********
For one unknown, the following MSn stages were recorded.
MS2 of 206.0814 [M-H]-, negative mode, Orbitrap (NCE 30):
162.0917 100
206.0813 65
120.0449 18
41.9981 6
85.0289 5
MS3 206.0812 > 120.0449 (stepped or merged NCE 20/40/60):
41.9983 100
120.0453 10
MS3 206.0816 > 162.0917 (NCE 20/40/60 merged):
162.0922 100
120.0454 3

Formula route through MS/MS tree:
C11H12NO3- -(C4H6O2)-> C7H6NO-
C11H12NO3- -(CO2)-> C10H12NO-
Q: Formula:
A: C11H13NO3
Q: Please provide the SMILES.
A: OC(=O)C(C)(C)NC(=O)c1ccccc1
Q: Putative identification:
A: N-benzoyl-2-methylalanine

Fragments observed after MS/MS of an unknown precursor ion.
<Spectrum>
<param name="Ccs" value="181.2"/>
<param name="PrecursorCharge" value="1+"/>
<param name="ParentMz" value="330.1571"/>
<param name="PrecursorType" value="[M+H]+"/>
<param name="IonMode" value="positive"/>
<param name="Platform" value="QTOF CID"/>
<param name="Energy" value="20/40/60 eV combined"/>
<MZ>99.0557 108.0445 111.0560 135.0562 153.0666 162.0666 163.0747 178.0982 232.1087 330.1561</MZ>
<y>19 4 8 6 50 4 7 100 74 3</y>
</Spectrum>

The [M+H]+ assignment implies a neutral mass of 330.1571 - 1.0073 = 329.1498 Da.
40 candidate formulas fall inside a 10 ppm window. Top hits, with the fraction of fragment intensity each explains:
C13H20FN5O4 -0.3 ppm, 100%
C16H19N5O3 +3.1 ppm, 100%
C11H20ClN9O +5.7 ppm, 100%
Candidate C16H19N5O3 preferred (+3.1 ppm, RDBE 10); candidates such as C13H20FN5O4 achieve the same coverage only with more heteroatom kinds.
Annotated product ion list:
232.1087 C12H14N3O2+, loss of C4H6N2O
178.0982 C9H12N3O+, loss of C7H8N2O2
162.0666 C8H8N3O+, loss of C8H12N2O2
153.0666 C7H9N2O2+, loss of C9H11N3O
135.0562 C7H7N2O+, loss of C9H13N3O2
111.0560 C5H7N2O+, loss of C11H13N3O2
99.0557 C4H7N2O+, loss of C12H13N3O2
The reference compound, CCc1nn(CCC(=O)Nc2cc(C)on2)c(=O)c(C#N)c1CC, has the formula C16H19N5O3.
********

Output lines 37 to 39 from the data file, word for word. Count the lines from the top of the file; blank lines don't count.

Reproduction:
C13H20FN5O4 -0.3 ppm, 100%
C16H19N5O3 +3.1 ppm, 100%
C11H20ClN9O +5.7 ppm, 100%